The main objectives of this continuation application are to elucidate the molecular mechanisms by which TSA enhances apoptosis induced by the proteasome inhibitor PS-341 in head and neck squamous cell carcinoma (HNSCC) cells. During the last funding period, we found that the co-treatment of PS-341 and TSA in HNSCC cells synergistically induces apoptosis by increasing the expression of pro-apoptotic gene Noxa. To further understand the molecular mechanisms by which TSA enhances PS-341-induced apoptosis, we propose the following four specific aims:
Aim 1 is to explore the epigenetic mechanisms by which PS- 341/TSA induce Noxa expression in HNSCC cells. We hypothesize PS-341/TSA may modify histone ubiquitination to promote Noxa expression in addition to histone accetylation. We will perform chromatin immunoprecipitation (ChIP) assay to determine how PS-341 modulates ubiquitination of H2A and promotes Noxa expression.
Aim 2 is to determine whether TSA may enhance apoptosis by inhibiting autophagy formation in HNSCC cells. Based on our preliminary studies, we hypothesize that TSA may inhibit autophagy and heat shock responses by targeting cellular HDAC6. We will examine whether TSA reduces PS-341- induced autophagy, thereby enhancing apoptosis. We will examine whether TSA inhibits heat shock protein expression by targeting the transcription factor heat shock factor 1.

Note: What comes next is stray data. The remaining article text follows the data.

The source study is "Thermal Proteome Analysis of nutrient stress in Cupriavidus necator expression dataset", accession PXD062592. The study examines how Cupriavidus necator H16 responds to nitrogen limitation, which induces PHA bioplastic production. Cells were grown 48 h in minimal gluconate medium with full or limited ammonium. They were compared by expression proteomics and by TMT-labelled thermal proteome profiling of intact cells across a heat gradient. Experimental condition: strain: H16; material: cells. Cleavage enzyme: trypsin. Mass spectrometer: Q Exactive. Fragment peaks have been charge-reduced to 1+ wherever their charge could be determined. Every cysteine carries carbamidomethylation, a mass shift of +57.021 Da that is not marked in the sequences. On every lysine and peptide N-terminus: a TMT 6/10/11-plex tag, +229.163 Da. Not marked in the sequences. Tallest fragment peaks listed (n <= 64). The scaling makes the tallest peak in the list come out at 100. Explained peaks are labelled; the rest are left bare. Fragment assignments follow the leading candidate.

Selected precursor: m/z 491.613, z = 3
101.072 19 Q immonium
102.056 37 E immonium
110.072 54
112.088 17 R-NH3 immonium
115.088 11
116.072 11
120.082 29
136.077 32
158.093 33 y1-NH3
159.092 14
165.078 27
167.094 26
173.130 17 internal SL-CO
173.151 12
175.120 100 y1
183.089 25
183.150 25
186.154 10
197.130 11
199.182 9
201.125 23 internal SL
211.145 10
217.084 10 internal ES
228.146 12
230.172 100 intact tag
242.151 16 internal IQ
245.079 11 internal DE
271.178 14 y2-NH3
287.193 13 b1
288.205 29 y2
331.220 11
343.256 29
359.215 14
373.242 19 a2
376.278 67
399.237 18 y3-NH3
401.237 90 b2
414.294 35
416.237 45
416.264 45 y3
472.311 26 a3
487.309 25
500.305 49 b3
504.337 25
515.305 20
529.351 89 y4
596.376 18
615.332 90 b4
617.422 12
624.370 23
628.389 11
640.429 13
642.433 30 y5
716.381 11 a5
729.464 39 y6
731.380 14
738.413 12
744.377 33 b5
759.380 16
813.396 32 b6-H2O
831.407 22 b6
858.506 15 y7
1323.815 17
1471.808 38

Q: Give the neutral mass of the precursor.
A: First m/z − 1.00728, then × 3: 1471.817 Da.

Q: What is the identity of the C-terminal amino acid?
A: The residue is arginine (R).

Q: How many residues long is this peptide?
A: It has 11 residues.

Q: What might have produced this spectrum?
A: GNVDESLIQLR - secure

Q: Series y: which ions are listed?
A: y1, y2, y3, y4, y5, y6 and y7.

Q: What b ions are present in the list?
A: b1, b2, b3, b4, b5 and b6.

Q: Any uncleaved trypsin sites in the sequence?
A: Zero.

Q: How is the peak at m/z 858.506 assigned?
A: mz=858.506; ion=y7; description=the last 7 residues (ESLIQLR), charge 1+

Aim 3 is to determine whether PS- 341/TSA potently induce the apoptosis of cancer initiating cells (CICs) in vitro and in vivo. CICs exhibit an intrinsic resistance to chemotherapeutic agents, preventing complete elimination of the tumor. Paradoxically, CICs are difficult to maintain or propagate in vitro which represents a significant barrier to study CICs properties and to screen cancer therapeutic drugs against CICs. To overcome this barrier, we propose to develop a cell model system to study CICs from human HNSCC cell lines. We will examine whether PS- 341/TSA can potently induce apoptosis of CICs in vitro and in vivo.
Aim 4 is to explore whether and how Hippo-YAP signaling modulates PS-341/TSA-induced apoptosis. We will over-express or knock-down YAP in HNSCC cells to determine how YAP modulates PS-341/TSA-induced apoptosis. Our work may help to develop targeting therapy for HNSCC with abnormal activation of YAP signaling. In summary, new findings from this application will have clinical implications for treating HNSCC and may help to develop innovative strategies for human cancer treatment

Public Health Relevance

Head and neck cancer typically presents as a very malignant tumor and is frequently resistant to chemo- therapy. The major goals of this project are to develop new therapy strategies for treating head and neck cancer and to improve efficacy of chemotherapy.

National Institute of Health (NIH)
Method to Extend Research in Time (MERIT) Award (R37)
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Venkatachalam, Sundaresan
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University of California Los Angeles
Schools of Dentistry/Oral Hygn
Los Angeles
United States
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